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Summary: This sermon examines why Jesus cursed the fig tree, and what that means for followers of Christ.


A while back, I visited an old family friend. This person had not seen me for a long time. Let me reenact our encounter (place and then slowly take off cap). The reason why my friend’s voice trailed off at the end is because my afro had taken an extended vacation.

Oh mind you, my scalp was still alive. If I cut it, it would bleed. If I exposed it to cold air, I would sneeze. And oddly enough, it could feel heat from florescent lights. Oh yes, my scalp was still alive, but my afro had engaged in an act of follicular infidelity. My scalp was alive but not productive. And it was this lack of productivity that caught my friend by surprise and placed a look of disappointment on her face.


I share this anecdote with you because that is what came to mind as I read this text in preparation for this message. If any of you has ever taught this text in a children or youth bible study, you know that this one is not easy. After all, Jesus is loving, good and kind, so why would he pronounce a death sentence on a tree? And to be honest, it took me many years to understand it.

This event is also recorded in Mark 11:12-14. Mark’s version describes the fig tree dying later but Matthew’s version suggests that the tree died immediately. Mark’s version also adds that it was not the season for figs; this textual variation adds to the complexity of its interpretation. But, for fig trees in that part of the world, leaves were the precursor, predicate, and predecessor for figs. So whether the leaves appeared on time or as Mark suggests – too early, Jesus rightly expected figs, found nothing but leaves and condemned the tree to death.


So let’s say that that this text still creates theological tension for you. After all, Jesus forgave a woman caught in adultery, a crooked tax collector and a disciple who denied him, so why couldn’t he forgive a tree? Perhaps three examples will clarify why Jesus took this action:

Example 1 – Growing up, I was in the Junior Oriole program. I received some free tickets to see great pitchers such as Jim Palmer, Dave McNally, Mike Cuellar and Pat Dobson. I was fed a steady diet of gold glove pitchers. However in recent years, I have not seen that same level of pitching. And you know what really ‘burns my biscuits’? It is when we have relievers who can’t get people out. The job title of ‘reliever’ means that you are being paid for your skills, knowledge, abilities and experience to get batters out. You only have one job – provide relief. But when a reliever can’t get the other team out, then it begs the question: Why are you on the payroll? If the starting pitcher and the reliever cannot end the inning, then my ticket money is paying two people for the same failure. When that happens, I believe that the reliever who cannot get batters out, needs to consider other career options.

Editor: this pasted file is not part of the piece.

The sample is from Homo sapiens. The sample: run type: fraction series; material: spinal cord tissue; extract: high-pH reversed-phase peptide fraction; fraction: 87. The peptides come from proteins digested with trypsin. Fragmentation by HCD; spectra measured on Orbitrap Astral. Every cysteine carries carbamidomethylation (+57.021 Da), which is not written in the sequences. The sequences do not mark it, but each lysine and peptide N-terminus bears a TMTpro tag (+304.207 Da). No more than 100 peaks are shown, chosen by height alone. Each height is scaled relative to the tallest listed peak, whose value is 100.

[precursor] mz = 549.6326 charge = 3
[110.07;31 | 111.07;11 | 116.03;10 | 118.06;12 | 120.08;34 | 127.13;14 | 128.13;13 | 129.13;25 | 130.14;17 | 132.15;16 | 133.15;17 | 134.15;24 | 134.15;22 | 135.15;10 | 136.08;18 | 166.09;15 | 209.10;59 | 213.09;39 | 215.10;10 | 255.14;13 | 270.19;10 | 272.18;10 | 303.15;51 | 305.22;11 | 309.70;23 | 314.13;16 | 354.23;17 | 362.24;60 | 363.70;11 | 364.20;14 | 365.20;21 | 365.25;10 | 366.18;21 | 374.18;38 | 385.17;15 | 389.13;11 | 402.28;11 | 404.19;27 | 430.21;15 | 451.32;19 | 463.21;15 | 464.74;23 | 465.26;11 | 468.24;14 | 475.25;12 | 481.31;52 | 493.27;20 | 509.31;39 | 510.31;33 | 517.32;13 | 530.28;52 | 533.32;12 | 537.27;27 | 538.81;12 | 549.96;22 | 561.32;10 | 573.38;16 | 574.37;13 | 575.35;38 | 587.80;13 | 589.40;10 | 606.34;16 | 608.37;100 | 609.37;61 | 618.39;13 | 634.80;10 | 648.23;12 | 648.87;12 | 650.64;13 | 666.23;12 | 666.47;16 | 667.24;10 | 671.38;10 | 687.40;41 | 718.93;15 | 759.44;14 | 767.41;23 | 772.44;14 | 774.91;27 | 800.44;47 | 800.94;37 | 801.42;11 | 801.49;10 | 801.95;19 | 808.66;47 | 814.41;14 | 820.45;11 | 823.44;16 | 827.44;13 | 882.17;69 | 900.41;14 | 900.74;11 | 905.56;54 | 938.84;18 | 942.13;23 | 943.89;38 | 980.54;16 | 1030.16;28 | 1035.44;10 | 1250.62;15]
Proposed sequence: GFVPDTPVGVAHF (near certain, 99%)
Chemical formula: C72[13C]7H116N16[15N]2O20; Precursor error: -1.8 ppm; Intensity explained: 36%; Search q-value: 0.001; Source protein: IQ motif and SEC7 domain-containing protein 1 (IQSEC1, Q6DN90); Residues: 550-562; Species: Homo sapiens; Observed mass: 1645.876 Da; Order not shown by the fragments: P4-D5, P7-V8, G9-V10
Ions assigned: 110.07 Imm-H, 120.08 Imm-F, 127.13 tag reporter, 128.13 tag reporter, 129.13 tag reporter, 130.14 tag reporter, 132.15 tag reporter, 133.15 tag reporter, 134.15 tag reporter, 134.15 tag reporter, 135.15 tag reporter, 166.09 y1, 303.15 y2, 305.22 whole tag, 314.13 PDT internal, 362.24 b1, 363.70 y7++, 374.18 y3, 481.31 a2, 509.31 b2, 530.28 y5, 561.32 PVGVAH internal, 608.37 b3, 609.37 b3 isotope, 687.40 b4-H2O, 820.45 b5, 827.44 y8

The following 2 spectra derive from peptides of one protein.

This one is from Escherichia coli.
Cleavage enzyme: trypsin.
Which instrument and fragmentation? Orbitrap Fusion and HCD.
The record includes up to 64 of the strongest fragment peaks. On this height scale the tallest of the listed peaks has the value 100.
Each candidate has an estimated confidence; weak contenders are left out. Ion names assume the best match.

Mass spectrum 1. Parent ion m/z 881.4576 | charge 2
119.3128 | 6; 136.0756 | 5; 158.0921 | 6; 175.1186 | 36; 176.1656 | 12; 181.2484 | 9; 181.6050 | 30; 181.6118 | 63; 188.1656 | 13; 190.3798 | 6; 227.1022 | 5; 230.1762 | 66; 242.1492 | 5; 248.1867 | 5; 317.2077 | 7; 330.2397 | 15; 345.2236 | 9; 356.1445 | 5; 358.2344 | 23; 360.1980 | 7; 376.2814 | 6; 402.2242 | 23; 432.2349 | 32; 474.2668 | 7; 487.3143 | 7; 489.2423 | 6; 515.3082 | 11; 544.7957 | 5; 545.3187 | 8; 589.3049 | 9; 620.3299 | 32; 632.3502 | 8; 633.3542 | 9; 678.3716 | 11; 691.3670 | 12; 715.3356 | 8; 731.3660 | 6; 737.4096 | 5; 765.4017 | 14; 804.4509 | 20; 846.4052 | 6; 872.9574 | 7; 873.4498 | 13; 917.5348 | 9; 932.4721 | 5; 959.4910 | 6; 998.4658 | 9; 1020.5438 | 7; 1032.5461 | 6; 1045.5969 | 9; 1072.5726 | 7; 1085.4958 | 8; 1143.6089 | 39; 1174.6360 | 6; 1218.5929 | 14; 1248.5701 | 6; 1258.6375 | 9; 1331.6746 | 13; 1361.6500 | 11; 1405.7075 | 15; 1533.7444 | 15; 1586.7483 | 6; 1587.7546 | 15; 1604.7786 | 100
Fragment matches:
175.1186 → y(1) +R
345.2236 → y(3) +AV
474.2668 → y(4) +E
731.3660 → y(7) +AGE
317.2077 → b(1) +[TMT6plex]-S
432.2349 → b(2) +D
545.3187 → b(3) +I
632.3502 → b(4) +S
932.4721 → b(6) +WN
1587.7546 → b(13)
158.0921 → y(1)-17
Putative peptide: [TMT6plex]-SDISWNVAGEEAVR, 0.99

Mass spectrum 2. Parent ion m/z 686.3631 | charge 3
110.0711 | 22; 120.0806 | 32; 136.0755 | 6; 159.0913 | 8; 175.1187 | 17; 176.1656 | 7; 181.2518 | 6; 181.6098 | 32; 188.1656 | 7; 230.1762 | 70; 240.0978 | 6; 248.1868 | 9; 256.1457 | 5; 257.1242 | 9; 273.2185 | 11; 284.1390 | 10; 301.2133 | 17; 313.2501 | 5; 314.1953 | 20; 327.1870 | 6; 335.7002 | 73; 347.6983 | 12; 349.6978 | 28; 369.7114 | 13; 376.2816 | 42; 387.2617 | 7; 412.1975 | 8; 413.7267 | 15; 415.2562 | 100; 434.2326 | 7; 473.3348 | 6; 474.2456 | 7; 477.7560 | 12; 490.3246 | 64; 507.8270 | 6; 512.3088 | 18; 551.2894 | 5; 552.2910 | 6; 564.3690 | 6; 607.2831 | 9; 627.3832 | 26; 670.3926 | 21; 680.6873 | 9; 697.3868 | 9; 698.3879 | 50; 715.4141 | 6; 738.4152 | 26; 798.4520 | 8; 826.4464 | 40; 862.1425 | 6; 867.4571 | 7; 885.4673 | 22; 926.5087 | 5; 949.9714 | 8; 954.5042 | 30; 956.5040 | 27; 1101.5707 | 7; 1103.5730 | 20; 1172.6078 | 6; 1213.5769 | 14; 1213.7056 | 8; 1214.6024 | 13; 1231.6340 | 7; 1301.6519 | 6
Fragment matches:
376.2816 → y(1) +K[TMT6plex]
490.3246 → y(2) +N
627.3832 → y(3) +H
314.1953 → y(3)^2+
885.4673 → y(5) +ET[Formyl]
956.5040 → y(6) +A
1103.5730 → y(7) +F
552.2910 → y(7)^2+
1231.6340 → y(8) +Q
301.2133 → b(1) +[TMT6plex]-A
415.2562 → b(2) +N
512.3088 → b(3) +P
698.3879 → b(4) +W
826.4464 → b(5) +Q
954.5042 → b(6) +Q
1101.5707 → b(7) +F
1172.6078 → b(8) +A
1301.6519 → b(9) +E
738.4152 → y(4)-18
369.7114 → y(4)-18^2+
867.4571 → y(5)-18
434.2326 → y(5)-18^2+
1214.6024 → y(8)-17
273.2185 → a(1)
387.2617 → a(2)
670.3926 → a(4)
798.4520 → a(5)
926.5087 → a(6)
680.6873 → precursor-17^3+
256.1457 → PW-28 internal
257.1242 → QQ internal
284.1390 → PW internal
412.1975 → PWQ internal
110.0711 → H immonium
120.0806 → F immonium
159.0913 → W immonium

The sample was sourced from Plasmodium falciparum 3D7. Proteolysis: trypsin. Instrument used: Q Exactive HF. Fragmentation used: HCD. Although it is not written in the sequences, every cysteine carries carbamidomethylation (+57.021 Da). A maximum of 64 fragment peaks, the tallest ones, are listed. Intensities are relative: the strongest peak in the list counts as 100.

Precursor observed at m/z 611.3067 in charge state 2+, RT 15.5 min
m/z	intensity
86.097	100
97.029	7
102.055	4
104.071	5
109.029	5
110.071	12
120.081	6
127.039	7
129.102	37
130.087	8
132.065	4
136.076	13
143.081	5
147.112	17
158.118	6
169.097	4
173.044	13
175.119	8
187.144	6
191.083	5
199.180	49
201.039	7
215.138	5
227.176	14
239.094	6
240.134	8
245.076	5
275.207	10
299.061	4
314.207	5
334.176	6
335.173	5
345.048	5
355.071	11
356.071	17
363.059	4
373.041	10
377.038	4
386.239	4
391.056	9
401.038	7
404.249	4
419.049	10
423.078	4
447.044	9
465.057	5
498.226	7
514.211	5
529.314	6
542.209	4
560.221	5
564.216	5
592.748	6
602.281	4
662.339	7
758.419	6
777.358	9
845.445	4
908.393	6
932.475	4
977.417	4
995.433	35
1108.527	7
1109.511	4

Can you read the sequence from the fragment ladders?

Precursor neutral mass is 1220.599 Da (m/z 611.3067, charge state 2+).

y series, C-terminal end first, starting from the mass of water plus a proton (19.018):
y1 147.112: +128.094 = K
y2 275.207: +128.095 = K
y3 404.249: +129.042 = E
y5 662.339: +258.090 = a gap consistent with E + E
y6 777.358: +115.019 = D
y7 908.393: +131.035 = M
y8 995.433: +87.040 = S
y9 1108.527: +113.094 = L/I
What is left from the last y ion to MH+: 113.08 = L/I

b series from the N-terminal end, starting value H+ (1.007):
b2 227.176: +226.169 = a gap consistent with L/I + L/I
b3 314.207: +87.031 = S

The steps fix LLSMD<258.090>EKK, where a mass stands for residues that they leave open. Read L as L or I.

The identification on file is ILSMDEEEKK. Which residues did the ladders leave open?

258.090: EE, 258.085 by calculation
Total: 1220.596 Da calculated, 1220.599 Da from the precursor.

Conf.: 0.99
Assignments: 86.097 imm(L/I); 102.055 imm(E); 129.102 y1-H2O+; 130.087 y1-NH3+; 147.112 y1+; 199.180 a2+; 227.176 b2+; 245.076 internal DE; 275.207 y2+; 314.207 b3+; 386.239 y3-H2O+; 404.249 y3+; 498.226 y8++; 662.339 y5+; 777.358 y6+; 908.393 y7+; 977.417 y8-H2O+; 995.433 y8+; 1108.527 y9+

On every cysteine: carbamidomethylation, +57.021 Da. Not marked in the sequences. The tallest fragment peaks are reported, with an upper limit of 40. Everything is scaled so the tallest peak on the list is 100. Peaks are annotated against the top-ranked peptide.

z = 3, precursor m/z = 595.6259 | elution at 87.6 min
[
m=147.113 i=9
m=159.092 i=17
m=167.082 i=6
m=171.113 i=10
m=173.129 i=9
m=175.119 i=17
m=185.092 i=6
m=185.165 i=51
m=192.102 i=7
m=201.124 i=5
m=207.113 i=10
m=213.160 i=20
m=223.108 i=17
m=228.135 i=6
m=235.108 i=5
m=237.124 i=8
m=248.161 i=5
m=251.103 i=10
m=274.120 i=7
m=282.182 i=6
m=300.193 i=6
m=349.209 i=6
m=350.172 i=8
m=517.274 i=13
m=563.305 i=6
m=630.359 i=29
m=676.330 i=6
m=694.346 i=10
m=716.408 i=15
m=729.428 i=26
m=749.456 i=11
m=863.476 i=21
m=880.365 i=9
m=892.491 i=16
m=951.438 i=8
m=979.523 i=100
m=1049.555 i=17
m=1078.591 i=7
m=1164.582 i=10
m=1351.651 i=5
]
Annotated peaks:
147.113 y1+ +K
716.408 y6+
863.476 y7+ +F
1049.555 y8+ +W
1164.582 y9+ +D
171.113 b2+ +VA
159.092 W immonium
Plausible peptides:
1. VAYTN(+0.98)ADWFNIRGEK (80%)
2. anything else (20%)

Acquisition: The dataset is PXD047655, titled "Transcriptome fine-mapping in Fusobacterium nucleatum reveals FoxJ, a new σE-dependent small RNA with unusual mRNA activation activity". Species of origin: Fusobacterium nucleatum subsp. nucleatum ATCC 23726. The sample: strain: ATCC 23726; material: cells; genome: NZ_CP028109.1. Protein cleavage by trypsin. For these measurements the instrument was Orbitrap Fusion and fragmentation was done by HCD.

Example 2 – Last year, I went to a local seafood restaurant to get some crab soup. When I entered, the server told me “Sir just so you know, if you want steamed crabs, then we cannot serve you because we ran out of crabs”. When I told the server that I only wanted crab soup (which was hopefully made from canned crab meat), then he escorted me to a table. As I waited for my soup, it occurred to me that this was a seafood restaurant in the Baltimore area, with a steamed crab as its logo on the outdoor sign and on the menu, yet it ran out of crabs. This inventory catastrophe begged the question: If your signage and menu show that you specialize in crabs, then how can you run out of crabs? You can run out of chicken. You can run out of pancakes. But when you have a seafood restaurant in “Crab Country” with a steamed crab as your brand, and you run out of crabs, then someone needs to consider other career options.

Example 3 – I work in Washington DC and typically take the commuter train to work. The commuter train has a reputation of breaking down (it runs most of the time, but it breaks down just enough to be stigmatized). What boggles our minds is that when your sole purpose is to shuttle people between Baltimore and DC, then how can you not keep the engines and cars maintained? Our perspective is that if we wanted to sit comfortably, read a book, occasionally look out of the window, but not go anywhere, then we could sit in our living rooms. These moments of commuter frustration beg the question: If you are in the transportation industry, but have enough problems for the riders to keep cell phones and extra rations handy, then shouldn’t you hire some more mechanics? Shouldn’t you revisit your operational model?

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